He inspects her chambers, then with an accompanying flourish of his arm, proclaims, “This room cannot hold me.”

“Then let’s go outside.”


“Oh, I see.”

His hackles rise at the arrogant shift of her smirk. “See what?”

“Nothing,” she demurs.

His eyes narrow at her. “Speak, spawn,” he towers over her with affect menace. “Now.”

“Well,” she begins airily, unintimidated. “I’ve never seen you use your powers.”

“Not many mortals have the privilege,” he boasts.

“Then how do I know you have them?”

He gapes. “You have seen my wings, right?”

“Big deal,” she grumps. “You and a bunch of all your other siblings.”

“I beg your pardon!”

“Mary Beth told us she had a boyfriend earlier this year,” Beatrice dismisses his ire. “She said his name is Ryan and that he’s older and goes to another school. We didn’t believe her. Then when we told her that, she showed us all these ‘texts’ he sent and during recess she would ditch us cause she says she had to ‘talk to him’ on the phone.”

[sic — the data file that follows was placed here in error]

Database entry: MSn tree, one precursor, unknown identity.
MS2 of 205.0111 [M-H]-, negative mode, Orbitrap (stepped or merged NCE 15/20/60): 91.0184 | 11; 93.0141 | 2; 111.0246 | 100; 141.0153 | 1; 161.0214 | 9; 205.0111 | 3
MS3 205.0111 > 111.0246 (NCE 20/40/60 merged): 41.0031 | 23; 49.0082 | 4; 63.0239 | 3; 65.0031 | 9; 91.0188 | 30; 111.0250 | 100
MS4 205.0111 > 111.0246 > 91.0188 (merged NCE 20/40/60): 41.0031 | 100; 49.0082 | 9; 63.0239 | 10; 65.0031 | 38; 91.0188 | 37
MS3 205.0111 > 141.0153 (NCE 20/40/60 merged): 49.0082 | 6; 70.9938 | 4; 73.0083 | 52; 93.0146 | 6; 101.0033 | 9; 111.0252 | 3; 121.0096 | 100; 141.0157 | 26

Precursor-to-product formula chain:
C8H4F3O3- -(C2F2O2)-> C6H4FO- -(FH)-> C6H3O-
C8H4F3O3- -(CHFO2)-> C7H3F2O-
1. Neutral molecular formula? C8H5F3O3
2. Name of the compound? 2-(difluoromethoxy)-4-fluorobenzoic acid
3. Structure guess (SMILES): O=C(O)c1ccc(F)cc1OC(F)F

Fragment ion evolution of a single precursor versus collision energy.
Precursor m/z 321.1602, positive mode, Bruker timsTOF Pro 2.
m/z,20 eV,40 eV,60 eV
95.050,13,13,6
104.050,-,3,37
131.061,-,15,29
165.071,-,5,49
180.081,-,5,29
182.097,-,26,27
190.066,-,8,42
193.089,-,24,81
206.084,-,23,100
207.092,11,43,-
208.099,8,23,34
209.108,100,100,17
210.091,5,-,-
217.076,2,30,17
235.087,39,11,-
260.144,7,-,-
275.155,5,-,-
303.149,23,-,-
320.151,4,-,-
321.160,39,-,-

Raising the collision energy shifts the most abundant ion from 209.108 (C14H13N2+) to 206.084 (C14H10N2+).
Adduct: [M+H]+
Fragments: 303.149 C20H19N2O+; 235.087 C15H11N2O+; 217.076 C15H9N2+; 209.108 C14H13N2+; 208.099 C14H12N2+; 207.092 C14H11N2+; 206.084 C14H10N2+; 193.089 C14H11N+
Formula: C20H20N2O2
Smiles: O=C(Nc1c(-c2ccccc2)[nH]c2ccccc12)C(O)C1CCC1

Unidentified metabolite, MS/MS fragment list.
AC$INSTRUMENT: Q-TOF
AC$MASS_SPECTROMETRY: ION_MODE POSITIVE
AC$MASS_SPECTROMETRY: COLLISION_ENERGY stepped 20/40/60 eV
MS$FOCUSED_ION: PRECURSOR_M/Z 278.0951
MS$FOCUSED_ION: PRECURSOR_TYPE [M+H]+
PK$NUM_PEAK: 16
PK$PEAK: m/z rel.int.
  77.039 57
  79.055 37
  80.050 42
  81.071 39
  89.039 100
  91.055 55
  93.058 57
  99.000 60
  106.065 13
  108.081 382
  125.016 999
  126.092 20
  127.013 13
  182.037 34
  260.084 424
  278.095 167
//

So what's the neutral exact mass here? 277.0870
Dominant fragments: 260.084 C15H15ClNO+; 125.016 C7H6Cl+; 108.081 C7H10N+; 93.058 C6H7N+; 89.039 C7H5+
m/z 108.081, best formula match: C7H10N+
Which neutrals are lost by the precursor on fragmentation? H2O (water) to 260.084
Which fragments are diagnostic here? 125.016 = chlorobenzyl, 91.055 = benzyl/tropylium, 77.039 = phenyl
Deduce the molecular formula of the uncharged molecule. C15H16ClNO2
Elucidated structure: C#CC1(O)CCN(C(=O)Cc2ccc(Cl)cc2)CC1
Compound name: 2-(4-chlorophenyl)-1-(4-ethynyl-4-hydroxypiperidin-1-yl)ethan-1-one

“What the hell does Mary Beth’s abysmal love life have to do with my powers?”

“She never showed us any pictures of him.”

He raises a skeptical brow.

“She’s always on Snapchat and Instagram.”

“Your point? And in this century, please.”

She rolls her eyes.

“We found out we were right, and he wasn’t real. Mary Beth? Have a boyfriend and not post about it every five seconds on her accounts? As if. But it was the fake call that gave it away in the end. She ‘answered’ it only for a text to light up the screen. Anyway, everyone knows it’s pictures or it didn’t happen.”

He sneers.

“I don’t have to prove myself to you! I’m the De—”